Just my opinion from what I have seen over 35 years.
I have seen them come off the roost as early as 10 minutes before technical daylight, like you can only see well 50 yards or so. Usually start to roost in late evening, say 30 minutes to dark. Some things to remember., If there was severe weather over night, they may already be on the ground (blown out). Often in Spring, Toms will gobble from the roost to get feedback location from a hen, then will fly as close as possible to her (why I am out set up before daylight) I have had them land with-in 10 yards before. Common when there is strong competition.
I like decoys, only have been using them for about 10 years, but still have taken more tom's without one. In many situations I think they can make the difference.
Being new property, you may try hunting the edges of the pecan orchard, they turkey seen, may winter there more than hang out during Spring. If it is in a bottom, or low area, might try finding openings on a hill, or elevated terrain. Rio's can and will cover a lot of acreage in a day.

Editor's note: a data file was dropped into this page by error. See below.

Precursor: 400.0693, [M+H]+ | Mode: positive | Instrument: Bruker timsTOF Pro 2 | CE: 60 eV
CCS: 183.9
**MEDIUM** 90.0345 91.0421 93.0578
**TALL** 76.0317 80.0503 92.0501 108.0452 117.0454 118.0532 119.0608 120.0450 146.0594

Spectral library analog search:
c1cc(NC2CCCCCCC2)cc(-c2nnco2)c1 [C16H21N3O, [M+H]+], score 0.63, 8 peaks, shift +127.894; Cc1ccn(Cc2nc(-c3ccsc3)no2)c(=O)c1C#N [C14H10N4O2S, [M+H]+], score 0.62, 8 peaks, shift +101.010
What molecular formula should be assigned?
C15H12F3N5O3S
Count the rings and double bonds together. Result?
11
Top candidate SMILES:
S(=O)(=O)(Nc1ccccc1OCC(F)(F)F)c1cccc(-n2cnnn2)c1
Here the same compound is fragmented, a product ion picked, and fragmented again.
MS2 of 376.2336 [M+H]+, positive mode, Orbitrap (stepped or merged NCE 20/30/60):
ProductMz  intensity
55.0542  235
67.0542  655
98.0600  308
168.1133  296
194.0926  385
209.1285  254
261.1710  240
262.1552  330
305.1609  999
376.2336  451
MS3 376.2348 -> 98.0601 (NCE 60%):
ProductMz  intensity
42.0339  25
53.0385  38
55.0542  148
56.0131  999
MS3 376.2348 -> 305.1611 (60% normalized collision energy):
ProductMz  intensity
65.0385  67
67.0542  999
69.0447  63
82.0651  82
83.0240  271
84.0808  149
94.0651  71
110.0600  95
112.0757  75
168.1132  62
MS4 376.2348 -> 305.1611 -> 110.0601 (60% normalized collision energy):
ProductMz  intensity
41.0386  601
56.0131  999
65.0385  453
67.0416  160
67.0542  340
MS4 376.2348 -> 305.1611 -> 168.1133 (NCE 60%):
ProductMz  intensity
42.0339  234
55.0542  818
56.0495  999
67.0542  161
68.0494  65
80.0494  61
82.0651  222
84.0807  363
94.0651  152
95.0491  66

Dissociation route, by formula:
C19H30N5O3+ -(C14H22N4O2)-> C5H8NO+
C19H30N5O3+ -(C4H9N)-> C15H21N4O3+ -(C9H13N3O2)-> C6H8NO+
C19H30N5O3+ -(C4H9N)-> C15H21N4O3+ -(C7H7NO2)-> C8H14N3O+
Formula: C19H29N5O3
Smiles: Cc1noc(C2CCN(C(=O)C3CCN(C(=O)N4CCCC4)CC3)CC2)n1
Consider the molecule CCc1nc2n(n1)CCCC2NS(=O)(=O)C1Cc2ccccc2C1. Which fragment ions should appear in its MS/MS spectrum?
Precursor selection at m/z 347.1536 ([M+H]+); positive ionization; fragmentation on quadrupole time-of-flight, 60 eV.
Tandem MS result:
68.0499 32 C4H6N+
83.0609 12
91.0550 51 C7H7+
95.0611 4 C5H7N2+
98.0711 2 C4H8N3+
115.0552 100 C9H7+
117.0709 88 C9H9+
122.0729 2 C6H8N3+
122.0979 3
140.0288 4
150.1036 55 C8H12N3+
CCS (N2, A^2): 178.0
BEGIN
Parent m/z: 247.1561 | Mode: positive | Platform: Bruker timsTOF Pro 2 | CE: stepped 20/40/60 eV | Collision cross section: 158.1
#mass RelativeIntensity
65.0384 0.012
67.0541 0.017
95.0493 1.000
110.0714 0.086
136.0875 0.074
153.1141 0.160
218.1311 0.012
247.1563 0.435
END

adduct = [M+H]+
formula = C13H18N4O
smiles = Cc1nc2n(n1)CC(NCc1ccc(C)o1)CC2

As far as calling, 9/10 times, less is more. One thing you can do effectively with a mouth call, is add emotion to the sound, making a "I'm lost! save me" yelp, can often pull in the hens with tom in tow, or will get a tom to commit when he really doesn't want too. Hard to explain on a keyboard, but think how you would sound if this happened..
1 Your small child falls down and gets hurt, you rush over and say something like "Oh you poor baby, come to daddy"..
2 Your small child disobeys you, "come here right now young man!" Of the 2, which would motivate you to "go" in the same situation.
Half the fun is figuring them out, so you and the nephew are already into enjoying the fun, when it happens, it will become an addiction.
“Never be afraid to try something new, or diy. Remember, amateurs built the Ark, professionals built the Titanic”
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